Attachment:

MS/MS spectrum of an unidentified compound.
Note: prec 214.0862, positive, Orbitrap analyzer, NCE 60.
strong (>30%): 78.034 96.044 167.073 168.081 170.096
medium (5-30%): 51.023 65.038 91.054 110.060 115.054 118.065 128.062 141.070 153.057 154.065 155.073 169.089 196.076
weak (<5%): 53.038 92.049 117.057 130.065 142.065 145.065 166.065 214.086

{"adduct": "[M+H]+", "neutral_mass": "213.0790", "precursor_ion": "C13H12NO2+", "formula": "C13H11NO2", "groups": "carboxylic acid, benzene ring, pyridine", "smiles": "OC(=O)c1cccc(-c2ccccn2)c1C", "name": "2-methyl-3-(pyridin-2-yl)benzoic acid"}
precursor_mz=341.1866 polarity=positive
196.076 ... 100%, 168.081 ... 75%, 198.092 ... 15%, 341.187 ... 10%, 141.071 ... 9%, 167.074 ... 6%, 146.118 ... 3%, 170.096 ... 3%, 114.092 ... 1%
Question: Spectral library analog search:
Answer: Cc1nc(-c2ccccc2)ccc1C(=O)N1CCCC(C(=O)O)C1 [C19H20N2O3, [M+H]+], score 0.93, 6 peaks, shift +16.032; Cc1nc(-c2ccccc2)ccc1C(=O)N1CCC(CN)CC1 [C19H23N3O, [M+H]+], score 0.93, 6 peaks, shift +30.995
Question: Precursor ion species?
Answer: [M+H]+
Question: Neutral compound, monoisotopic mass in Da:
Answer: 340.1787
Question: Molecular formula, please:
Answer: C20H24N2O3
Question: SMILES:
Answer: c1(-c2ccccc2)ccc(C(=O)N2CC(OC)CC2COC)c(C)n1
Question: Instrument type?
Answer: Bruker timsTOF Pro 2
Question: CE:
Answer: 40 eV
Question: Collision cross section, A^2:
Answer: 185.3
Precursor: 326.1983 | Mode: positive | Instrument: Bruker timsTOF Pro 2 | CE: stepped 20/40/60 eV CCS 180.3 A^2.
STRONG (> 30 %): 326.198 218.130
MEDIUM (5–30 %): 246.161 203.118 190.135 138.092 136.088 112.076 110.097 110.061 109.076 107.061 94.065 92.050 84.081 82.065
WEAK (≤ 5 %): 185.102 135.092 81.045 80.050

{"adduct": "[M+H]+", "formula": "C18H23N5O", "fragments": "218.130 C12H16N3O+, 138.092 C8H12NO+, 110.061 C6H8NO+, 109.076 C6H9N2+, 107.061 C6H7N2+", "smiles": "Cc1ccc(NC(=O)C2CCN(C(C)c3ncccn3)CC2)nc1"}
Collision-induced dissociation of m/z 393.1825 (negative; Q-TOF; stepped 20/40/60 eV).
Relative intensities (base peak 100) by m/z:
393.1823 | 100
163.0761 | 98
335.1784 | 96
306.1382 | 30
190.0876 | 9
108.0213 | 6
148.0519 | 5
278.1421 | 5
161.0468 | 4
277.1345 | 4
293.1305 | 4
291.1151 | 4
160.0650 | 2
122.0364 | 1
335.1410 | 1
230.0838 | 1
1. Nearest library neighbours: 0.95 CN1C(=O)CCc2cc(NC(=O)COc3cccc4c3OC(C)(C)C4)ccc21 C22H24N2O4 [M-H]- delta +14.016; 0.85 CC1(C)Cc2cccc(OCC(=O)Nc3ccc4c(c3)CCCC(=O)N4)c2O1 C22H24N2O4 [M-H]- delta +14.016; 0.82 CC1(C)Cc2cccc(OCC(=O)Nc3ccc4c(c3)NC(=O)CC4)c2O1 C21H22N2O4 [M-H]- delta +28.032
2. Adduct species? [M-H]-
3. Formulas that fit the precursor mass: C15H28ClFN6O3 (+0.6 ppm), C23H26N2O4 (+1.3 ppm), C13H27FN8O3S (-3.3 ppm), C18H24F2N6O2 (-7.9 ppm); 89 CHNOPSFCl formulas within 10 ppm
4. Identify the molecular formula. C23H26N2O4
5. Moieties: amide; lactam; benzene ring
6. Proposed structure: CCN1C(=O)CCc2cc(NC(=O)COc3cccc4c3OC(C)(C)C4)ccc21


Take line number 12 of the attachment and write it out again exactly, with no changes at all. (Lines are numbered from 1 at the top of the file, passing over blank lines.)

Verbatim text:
Answer: [M+H]+